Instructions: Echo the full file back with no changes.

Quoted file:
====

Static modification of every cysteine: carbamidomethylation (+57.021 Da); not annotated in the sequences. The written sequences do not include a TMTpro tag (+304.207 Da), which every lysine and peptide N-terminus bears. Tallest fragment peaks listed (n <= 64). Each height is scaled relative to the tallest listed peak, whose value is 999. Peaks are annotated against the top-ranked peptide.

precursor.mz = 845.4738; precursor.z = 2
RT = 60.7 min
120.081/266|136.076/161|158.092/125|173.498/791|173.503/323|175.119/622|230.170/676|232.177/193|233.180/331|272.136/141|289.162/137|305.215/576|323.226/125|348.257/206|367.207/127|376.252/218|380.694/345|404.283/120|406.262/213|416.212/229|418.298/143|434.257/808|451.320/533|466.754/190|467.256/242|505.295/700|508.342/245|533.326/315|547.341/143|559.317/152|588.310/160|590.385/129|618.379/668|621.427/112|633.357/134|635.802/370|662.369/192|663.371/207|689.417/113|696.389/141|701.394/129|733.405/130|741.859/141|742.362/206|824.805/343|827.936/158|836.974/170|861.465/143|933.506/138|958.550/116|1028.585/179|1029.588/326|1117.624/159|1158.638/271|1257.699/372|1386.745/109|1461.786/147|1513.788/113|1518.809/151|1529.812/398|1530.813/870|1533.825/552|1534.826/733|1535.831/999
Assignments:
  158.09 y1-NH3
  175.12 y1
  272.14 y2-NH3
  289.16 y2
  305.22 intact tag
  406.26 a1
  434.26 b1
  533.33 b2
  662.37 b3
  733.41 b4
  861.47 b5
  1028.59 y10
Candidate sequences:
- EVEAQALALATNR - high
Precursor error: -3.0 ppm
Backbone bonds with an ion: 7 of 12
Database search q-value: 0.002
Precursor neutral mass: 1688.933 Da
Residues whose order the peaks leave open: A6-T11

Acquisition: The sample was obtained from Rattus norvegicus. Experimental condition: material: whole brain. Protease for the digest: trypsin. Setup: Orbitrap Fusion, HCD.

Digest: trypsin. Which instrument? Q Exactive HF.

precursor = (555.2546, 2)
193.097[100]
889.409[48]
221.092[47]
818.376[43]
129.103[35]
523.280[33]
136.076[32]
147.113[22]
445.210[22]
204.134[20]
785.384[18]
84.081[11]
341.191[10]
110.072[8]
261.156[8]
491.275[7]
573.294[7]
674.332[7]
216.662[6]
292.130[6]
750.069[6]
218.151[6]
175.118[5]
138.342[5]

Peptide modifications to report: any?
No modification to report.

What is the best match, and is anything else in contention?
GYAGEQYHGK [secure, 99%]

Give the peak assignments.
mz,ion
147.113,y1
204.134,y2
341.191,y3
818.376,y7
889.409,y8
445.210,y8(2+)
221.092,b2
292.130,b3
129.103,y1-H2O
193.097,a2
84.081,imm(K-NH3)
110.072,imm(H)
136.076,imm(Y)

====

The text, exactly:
Static modification of every cysteine: carbamidomethylation (+57.021 Da); not annotated in the sequences. The written sequences do not include a TMTpro tag (+304.207 Da), which every lysine and peptide N-terminus bears. Tallest fragment peaks listed (n <= 64). Each height is scaled relative to the tallest listed peak, whose value is 999. Peaks are annotated against the top-ranked peptide.

precursor.mz = 845.4738; precursor.z = 2
RT = 60.7 min
120.081/266|136.076/161|158.092/125|173.498/791|173.503/323|175.119/622|230.170/676|232.177/193|233.180/331|272.136/141|289.162/137|305.215/576|323.226/125|348.257/206|367.207/127|376.252/218|380.694/345|404.283/120|406.262/213|416.212/229|418.298/143|434.257/808|451.320/533|466.754/190|467.256/242|505.295/700|508.342/245|533.326/315|547.341/143|559.317/152|588.310/160|590.385/129|618.379/668|621.427/112|633.357/134|635.802/370|662.369/192|663.371/207|689.417/113|696.389/141|701.394/129|733.405/130|741.859/141|742.362/206|824.805/343|827.936/158|836.974/170|861.465/143|933.506/138|958.550/116|1028.585/179|1029.588/326|1117.624/159|1158.638/271|1257.699/372|1386.745/109|1461.786/147|1513.788/113|1518.809/151|1529.812/398|1530.813/870|1533.825/552|1534.826/733|1535.831/999
Assignments:
  158.09 y1-NH3
  175.12 y1
  272.14 y2-NH3
  289.16 y2
  305.22 intact tag
  406.26 a1
  434.26 b1
  533.33 b2
  662.37 b3
  733.41 b4
  861.47 b5
  1028.59 y10
Candidate sequences:
- EVEAQALALATNR - high
Precursor error: -3.0 ppm
Backbone bonds with an ion: 7 of 12
Database search q-value: 0.002
Precursor neutral mass: 1688.933 Da
Residues whose order the peaks leave open: A6-T11

Acquisition: The sample was obtained from Rattus norvegicus. Experimental condition: material: whole brain. Protease for the digest: trypsin. Setup: Orbitrap Fusion, HCD.

Digest: trypsin. Which instrument? Q Exactive HF.

precursor = (555.2546, 2)
193.097[100]
889.409[48]
221.092[47]
818.376[43]
129.103[35]
523.280[33]
136.076[32]
147.113[22]
445.210[22]
204.134[20]
785.384[18]
84.081[11]
341.191[10]
110.072[8]
261.156[8]
491.275[7]
573.294[7]
674.332[7]
216.662[6]
292.130[6]
750.069[6]
218.151[6]
175.118[5]
138.342[5]

Peptide modifications to report: any?
No modification to report.

What is the best match, and is anything else in contention?
GYAGEQYHGK [secure, 99%]

Give the peak assignments.
mz,ion
147.113,y1
204.134,y2
341.191,y3
818.376,y7
889.409,y8
445.210,y8(2+)
221.092,b2
292.130,b3
129.103,y1-H2O
193.097,a2
84.081,imm(K-NH3)
110.072,imm(H)
136.076,imm(Y)